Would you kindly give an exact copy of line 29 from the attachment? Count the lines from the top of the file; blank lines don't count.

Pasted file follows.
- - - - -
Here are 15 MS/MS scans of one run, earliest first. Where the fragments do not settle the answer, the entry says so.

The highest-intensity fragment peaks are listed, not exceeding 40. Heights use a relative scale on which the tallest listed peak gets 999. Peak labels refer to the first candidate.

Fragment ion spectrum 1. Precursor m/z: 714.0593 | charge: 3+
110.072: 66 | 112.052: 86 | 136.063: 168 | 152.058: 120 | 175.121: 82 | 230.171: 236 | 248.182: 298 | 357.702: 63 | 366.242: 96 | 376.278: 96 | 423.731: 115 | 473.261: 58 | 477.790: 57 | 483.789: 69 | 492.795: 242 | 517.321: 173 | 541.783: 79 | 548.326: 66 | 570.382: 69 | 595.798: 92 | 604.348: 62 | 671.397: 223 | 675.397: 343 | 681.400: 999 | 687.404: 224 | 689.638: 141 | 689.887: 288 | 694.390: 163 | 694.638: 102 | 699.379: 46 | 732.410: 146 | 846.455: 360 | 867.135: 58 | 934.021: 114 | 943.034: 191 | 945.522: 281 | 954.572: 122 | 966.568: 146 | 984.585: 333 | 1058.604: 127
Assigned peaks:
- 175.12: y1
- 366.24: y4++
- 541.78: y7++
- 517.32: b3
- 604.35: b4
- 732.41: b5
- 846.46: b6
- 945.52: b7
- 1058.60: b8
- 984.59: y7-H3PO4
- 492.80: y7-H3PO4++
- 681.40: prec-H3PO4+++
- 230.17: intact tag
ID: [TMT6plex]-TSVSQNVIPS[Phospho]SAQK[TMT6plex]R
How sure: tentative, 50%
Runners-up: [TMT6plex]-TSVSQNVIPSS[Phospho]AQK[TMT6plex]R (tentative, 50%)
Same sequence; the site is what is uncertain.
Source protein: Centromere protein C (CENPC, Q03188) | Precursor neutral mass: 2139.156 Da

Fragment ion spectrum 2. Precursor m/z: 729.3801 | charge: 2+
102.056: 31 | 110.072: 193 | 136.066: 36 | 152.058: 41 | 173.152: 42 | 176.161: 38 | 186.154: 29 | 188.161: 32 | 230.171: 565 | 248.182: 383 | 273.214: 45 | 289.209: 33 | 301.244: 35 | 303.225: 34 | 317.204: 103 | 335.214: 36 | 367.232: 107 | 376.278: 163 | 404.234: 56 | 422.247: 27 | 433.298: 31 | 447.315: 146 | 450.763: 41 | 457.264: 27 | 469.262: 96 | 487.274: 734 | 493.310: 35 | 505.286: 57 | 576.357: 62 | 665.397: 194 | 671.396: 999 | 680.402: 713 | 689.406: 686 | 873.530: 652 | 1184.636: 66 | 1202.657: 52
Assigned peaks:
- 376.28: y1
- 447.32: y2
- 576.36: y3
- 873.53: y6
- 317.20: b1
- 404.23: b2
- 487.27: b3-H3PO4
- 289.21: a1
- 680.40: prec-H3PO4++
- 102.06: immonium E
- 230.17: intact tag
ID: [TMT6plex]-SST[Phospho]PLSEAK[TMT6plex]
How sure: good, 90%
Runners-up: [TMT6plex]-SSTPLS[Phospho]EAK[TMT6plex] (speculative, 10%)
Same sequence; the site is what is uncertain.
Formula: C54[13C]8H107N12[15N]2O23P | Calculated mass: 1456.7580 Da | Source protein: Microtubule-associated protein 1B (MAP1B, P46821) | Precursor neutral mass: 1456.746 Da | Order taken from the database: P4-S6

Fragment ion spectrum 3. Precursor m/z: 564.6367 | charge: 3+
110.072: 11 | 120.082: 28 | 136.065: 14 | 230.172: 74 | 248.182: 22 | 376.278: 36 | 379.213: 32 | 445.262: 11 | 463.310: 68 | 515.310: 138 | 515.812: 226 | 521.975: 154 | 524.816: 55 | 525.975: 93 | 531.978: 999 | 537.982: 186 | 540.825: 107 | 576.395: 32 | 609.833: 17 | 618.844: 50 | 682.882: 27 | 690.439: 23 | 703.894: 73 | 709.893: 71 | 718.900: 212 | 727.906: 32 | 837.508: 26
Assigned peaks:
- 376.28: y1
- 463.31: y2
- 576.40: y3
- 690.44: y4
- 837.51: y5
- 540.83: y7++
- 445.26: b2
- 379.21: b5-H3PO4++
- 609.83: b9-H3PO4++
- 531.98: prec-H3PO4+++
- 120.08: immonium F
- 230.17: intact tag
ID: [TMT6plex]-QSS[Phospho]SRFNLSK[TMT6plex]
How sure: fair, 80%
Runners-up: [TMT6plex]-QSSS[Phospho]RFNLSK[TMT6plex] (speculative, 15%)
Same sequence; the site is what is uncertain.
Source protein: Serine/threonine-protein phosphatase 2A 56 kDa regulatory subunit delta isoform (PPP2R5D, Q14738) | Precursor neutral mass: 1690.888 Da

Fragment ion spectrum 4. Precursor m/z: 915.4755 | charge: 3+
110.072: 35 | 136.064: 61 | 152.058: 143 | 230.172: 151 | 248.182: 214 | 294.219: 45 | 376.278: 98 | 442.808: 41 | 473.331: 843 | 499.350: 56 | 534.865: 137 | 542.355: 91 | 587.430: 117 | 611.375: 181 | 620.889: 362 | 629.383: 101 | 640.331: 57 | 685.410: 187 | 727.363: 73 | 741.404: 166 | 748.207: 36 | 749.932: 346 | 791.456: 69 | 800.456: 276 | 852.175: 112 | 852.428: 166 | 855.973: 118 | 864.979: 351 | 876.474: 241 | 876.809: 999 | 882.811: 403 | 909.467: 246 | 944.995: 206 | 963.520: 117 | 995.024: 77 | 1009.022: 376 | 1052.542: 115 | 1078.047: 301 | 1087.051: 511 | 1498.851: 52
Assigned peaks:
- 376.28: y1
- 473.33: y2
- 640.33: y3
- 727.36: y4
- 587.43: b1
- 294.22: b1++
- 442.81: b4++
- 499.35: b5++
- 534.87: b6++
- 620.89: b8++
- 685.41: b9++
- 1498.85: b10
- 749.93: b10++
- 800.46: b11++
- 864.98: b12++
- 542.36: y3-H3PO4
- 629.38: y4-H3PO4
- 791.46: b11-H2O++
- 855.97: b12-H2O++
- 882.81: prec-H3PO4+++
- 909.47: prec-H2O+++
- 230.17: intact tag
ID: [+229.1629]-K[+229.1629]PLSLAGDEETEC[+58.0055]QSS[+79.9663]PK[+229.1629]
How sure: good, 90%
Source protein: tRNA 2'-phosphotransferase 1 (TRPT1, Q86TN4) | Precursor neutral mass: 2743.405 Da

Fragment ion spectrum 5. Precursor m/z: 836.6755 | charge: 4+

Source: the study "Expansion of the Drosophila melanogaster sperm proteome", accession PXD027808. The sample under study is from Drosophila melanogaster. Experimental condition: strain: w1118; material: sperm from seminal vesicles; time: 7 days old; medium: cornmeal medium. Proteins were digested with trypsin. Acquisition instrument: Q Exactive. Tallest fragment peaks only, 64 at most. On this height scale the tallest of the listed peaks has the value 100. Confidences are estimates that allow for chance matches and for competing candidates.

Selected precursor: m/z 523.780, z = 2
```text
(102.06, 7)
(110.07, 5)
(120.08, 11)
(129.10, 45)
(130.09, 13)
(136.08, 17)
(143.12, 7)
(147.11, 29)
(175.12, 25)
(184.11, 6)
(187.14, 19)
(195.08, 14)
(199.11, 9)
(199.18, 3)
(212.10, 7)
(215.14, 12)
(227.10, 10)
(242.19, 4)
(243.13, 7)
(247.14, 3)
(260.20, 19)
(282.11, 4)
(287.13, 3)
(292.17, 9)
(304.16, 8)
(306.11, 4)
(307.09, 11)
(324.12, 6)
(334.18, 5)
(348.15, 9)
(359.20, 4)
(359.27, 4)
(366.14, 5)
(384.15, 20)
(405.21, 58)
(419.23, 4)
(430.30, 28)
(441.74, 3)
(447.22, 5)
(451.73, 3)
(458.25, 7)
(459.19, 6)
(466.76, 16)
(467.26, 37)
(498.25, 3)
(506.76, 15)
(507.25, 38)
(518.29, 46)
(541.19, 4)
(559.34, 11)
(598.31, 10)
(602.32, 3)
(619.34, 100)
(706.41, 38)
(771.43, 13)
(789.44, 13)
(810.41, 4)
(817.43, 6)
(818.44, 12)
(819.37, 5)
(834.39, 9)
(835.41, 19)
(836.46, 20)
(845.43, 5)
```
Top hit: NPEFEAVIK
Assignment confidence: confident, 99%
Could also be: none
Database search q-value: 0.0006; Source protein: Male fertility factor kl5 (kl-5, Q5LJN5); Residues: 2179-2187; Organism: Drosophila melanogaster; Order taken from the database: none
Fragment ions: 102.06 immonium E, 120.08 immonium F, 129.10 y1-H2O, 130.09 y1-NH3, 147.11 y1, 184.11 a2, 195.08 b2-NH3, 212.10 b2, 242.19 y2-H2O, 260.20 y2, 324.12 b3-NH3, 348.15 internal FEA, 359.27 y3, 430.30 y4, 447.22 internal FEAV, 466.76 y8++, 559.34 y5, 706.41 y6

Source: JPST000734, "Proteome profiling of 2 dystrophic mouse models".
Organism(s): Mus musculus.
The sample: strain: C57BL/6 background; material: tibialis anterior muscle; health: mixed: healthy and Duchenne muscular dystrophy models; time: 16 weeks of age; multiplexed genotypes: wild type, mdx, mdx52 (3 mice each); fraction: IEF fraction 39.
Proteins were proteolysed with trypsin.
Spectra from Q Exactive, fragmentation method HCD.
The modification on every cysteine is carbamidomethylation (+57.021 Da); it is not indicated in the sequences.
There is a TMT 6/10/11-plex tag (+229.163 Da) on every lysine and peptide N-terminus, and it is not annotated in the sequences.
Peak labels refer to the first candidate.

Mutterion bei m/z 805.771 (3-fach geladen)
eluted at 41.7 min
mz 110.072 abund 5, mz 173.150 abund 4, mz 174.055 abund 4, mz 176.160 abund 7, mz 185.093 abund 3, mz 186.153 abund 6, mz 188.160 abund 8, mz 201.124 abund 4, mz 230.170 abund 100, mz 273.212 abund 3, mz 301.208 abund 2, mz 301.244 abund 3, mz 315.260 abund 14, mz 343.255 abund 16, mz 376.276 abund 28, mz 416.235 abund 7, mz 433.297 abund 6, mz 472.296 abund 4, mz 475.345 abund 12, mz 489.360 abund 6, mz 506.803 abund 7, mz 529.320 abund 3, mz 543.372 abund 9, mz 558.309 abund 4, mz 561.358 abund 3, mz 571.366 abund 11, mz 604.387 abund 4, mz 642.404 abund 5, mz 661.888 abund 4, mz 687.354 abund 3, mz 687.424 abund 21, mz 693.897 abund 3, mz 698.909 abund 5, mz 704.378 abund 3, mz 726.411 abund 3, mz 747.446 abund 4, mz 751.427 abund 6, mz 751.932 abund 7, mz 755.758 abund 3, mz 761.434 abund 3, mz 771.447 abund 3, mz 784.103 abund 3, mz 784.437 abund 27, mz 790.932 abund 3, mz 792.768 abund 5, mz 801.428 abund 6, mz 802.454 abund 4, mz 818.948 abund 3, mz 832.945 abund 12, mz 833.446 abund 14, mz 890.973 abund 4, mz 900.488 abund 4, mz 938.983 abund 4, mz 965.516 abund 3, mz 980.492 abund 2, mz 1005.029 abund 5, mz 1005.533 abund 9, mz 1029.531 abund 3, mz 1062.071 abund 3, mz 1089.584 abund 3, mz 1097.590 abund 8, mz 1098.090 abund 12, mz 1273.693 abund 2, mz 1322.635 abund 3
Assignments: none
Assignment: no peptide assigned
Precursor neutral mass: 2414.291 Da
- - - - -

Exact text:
- 576.36: y3